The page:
Vikings linebacker Troy Dye was grateful last season for Hicks' immediate willingness to get to know younger players and share any experience he could.
"You can tell he's just a natural leader," Dye said. "He's been in the league awhile, had played for two different teams already, so he knew how to fit into different locker rooms. He's definitely the mold of guys we have here – a very outgoing person, very smart, selfless, wants to help everyone around him be better. He fit in perfectly."
Hicks' mother, Kelly Justice, saw that magnetic personality in action since Hicks was young.
"He'd get the neighborhood boys together and, as a group, they'd plan some fun activity – from building bike ramps, creek walks, forts in the woods, basketball games in the driveway," Justice recalled. "He was always a leader, and the boys always wanted Jordan to come out and play."
For Hicks, it all comes down to being his authentic self and always staying focused on the bigger picture.
He wants to pay forward what he learned from former All-Pro linebacker and current Texans Head Coach DeMeco Ryans, who took Hicks under his wing in Philadelphia and invested in him – rather than compete with him – as a young player and teammate.
"I can't connect with a rookie or a second-year guy if I don't know who they are. If I don't know personal things about them, what they like to do, how they see the game," Hicks noted. "So every time I have an opportunity to sit down and ask questions, or give some type of advice, tell a little bit of my story, I'm always looking for those opportunities."
It's why Hicks spent most Thursday evenings this season bonding with defensive teammates in ways completely removed from football.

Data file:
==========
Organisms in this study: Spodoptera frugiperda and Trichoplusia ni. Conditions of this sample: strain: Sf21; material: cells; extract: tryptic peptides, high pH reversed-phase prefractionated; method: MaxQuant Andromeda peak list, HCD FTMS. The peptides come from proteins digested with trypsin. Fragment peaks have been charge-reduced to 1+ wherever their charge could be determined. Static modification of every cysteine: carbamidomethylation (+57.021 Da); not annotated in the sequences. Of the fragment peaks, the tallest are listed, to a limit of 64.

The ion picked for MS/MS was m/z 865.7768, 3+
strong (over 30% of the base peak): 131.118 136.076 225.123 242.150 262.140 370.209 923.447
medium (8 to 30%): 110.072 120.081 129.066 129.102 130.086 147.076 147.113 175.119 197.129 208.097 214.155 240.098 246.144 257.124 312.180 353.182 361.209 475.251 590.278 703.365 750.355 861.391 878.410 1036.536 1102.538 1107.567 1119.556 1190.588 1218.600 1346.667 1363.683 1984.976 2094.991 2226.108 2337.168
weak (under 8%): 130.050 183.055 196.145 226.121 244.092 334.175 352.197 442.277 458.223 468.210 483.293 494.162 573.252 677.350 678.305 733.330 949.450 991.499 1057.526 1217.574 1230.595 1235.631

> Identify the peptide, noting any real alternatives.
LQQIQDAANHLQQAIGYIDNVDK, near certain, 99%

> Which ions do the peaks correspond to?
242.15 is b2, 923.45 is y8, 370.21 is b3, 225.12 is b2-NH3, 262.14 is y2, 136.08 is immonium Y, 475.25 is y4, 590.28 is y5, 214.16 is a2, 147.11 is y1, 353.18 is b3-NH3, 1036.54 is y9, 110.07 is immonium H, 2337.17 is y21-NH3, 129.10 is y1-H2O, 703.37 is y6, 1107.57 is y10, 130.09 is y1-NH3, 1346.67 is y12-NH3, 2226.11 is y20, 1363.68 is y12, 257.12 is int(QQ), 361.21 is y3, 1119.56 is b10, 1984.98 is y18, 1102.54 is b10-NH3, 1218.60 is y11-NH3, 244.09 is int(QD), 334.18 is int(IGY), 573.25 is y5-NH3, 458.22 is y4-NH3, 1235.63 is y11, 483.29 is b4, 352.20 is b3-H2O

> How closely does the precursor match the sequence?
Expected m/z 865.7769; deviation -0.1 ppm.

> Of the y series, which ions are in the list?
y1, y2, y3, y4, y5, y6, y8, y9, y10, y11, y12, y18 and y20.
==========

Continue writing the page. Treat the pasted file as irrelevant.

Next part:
In early November, he reserved a suite for the group at the Minnesota Wild-New York Rangers game and provided his fellow linebackers with custom Wild jerseys.
"I'm just always looking for more opportunities to connect," Hicks said. "If you know the person next to you on game day, you're not willing to give up easily. You're willing to go the extra step, you're willing to do more for him.
"There's no secret – the closest teams and the guys who connect the most on the field are the defenses and the teams that play the best," continued Hicks, who earned a Super Bowl LII ring with the Eagles. "You see us – we're having fun out there. We're playing fast, we're playing physical, and we're celebrating. It's because of the camaraderie and the culture that's in this building, that's on this defense."
Players like Dye and Pace understand not only the benefit of learning from a veteran like Hicks but also that it's not a given at this level.
Some veterans could perceive younger players as job threats – and yet that's never been Hicks' concern.
"He wants everybody around him to be great. He doesn't care who's playing, as long as the best player is playing. If he feels like he's being outperformed, that's only going to elevate his game," Dye said. "He wants the best for everybody. When you see that, it helps you improve your own game, and it sets a good example for the future for you … so when they get to that point in their career where they're five, six, seven years in, you're doing the same thing."